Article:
No criminal charges filed against administrator fired by Mayor Stoney following Inspector General probe


8News legal analyst: "Not the kind of thing you see everyday or even every year"

RICHMOND, Va. (WRIC) — One day after Richmond Mayor Levar M. Stoney fired the city’s chief administrative officer, following an investigation into nepotism, the commonwealth attorney’s office told 8News criminal charges will not be filed.

According to Deputy Commonwealth’s Attorney Chris Bullard, Selena Cuffee-Glenn will not face criminal charges after her firing, however, if another investigation proves she did play a role in nepotism, that status could change.

A report dated Sept. 18, 2019, was sent to Stoney after the Office of the Inspector General “completed an investigation as it relates to the hiring of relatives of an Administration Official.” The “Administration Official” in the report refers to Cuffee-Glenn.

8News spoke with local legal analyst Russ Stone, who says this incident is not ideal.

RELATED: Mayor Stoney fires top administrator following Inspector General probe

“I can honestly say having been in the criminal justice system for 30 years, it is not the kind of thing you see everyday or even every year.”

Russ Stone

8News reported Wednesday that an 8-page investigation led to Richmond Mayor Stoney relieving his chief administrative officer, Selena Cuffee-Glenn, of her duties after it showed five of her relatives were hired in departments she oversaw.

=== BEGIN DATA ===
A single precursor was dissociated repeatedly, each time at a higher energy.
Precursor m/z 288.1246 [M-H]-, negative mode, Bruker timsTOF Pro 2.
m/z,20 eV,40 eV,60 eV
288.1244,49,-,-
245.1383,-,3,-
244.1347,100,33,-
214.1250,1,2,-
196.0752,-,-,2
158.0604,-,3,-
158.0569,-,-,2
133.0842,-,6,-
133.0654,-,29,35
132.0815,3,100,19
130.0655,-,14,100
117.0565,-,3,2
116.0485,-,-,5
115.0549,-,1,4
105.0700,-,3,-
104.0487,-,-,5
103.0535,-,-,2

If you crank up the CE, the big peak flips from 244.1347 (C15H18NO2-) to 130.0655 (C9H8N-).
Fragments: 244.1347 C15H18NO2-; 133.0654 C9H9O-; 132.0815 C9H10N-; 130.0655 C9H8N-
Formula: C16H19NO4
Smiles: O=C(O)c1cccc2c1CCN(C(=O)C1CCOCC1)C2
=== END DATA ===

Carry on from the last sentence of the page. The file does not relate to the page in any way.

“Most of the time these sorts of statutes are misdemeanor offenses,” Stone said. “If they’re prosecuted at all and it’s even unusual to see them prosecuted.”

Look over the Inspector General report below:

Commonwealth Attorney Bullard told 8News, “due to the fact that the investigation did not establish that the administration official in question violated Richmond City Code Section 2-1295,” criminal charges would not be filed.

The code states “no Richmond city employee shall appoint or employ any relative.”

“It certainly seems like the person that is the actual relative would’ve been involved, that is what you would assume,” Stone said. “But, at this point, the Inspector General doesn’t have any actual evidence of that because it was other people that officially were making the hiring decisions.”

According to Stone, there’s no real criminal case opportunity to pursue – for now.

“Whether or not the investigation is going to go far enough to actually tie that last loop in, that’s something that we’re also just going to have to wait and see.”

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